One of the people I contacted recently to respond to the questions said “I’m not sure young people today are asking these questions.” If you’re not, you should be. There have been times in my life when I’ve been so new to something, I didn’t even know what questions to ask. You may be there. You may think you already know the answers, but you will learn something from the different perspectives here. You may even think that some of the questions are out-of-date. Yes, things have come a long way in how the church views the arts and artists. But even if you aren’t asking things like “Can I really be an artist and be a Christian?” (Question #1) and “Can I really make a living as an artist?” (Question #6), I guarantee you that someone you’ll come in contact with is asking them, and I hope these responses will help you give an informed and thoughtful answer to that person. 

I’ve encouraged and included differing views. In most cases, there’s no one right answer for everybody and the simplest answer to the question might be “It depends.” Think of these questions and answers as a starting place. Ultimately you should talk to God, your parents, and your church community before making your decisions about next steps. This isn’t everything you need to know, but it’s a start. 

To put the book together, I circulated the 10 questions to a bunch of smart and talented friends I’ve had the good fortune to make in 20 years of doing this work. Then they sent the questions to their friends, so that we’d get a good mix of backgrounds. I selected from the responses to each question to get a variety of perspectives and experiences. You can learn more about the people who responded in the Bios section at the end. There are also more extensive bios tucked into each chapter, where you’ll learn more about an artist’s life and career in relation to that question.

All of the people who are quoted here are Christians. All are working in the arts for at least part of their vocational mix, arts educators in higher ed, or theologians with a special interest in the arts. Although it might not show up in the responses, I sought out artists who were diverse in their artistic discipline, race/ethnicity, gender, and the kind of place where they live and work.

I hope the book helps you feel encouraged, informed, and ready to take your next steps. Know that we love you and are pulling for you. Don’t hesitate to ask for help or advice. You can connect with most of us through our websites or social media. You’d be surprised at how accessible people are today. If one of us doesn’t have time to help you, keep trying, someone will. Persistence and a thick skin are both great qualities for you to develop as you start your career.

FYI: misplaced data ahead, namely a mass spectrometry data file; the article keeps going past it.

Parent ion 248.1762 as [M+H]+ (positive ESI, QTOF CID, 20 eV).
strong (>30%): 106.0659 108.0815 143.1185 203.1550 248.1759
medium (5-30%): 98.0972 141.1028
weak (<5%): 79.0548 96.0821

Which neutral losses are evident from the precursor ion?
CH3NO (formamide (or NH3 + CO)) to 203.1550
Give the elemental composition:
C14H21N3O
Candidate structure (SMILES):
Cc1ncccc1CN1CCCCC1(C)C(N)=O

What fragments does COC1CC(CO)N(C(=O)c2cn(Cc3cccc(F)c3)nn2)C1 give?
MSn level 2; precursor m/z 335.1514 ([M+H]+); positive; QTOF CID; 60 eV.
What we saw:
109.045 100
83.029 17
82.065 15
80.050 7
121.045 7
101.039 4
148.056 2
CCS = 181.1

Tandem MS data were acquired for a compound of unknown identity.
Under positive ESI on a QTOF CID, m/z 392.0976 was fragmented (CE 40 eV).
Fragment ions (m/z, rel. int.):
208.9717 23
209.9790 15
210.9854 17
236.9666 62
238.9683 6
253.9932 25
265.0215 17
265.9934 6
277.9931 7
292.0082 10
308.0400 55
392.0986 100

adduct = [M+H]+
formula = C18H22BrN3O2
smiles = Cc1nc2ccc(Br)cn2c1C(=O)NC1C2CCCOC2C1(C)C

May God bless you in your calling.


Although I (probably) won’t include them in the Preface, the questions are:

  1. Can I really be an artist and a Christian?
  2. Don’t other careers serve God better, or more?
  3. Does the art I make need to be “Christian” art – does it need to be evangelistic or have overtly Christian content?
  4. How do I set boundaries on what I’ll do artistically, based on my Christian values? Or do I even need to?
  5. How can I know that being an artist is really God’s will for me?
  6. What’s the best way for me to train and prepare for a career in the arts?
  7. Can I really make a living as an artist?
  8. Can I expect my lifestyle, daily life, and family life to be anything like what my friends who choose other types of career paths would have?
  9. Will I need to move to New York, Los Angeles, Nashville, or another major arts market?
  10. How will I know if it’s just not working out – if I need to stop trying and go in a different direction professionally?

*When I use the term “artists,” I mean anyone working in the performing arts as well as those working in the visual arts and design. Some writers will see themselves in the word “artist” as well, although how the writing vocation works seems to have significant differences from how the performing arts and visual arts/design vocations work. 

**The Arts Ministry was eliminated in 2012 when the Center for Faith & Work went through a reorganization.